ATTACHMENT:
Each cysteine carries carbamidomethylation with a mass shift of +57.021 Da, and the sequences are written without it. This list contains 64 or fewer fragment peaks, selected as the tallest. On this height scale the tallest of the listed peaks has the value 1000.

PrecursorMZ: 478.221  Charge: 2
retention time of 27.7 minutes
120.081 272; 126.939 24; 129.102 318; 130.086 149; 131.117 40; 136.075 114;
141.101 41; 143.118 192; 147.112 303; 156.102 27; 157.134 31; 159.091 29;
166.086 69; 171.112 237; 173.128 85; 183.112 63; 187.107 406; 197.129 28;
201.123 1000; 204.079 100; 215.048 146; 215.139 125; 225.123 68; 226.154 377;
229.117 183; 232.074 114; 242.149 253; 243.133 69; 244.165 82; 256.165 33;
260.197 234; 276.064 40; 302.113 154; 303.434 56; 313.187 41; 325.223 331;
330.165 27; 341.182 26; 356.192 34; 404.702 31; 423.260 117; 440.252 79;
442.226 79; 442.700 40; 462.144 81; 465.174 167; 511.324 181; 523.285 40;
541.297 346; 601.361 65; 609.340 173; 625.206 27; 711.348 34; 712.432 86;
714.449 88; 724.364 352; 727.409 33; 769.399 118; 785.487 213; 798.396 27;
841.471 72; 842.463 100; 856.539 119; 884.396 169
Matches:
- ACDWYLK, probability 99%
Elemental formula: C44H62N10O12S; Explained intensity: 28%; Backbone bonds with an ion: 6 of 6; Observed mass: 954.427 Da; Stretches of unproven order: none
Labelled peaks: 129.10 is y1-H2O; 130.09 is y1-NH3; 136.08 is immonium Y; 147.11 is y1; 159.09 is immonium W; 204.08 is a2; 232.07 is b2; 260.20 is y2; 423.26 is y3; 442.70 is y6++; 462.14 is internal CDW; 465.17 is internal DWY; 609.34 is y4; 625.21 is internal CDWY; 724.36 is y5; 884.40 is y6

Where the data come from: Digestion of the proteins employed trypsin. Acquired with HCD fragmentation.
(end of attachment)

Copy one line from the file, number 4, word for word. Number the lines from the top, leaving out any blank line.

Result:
120.081 272; 126.939 24; 129.102 318; 130.086 149; 131.117 40; 136.075 114;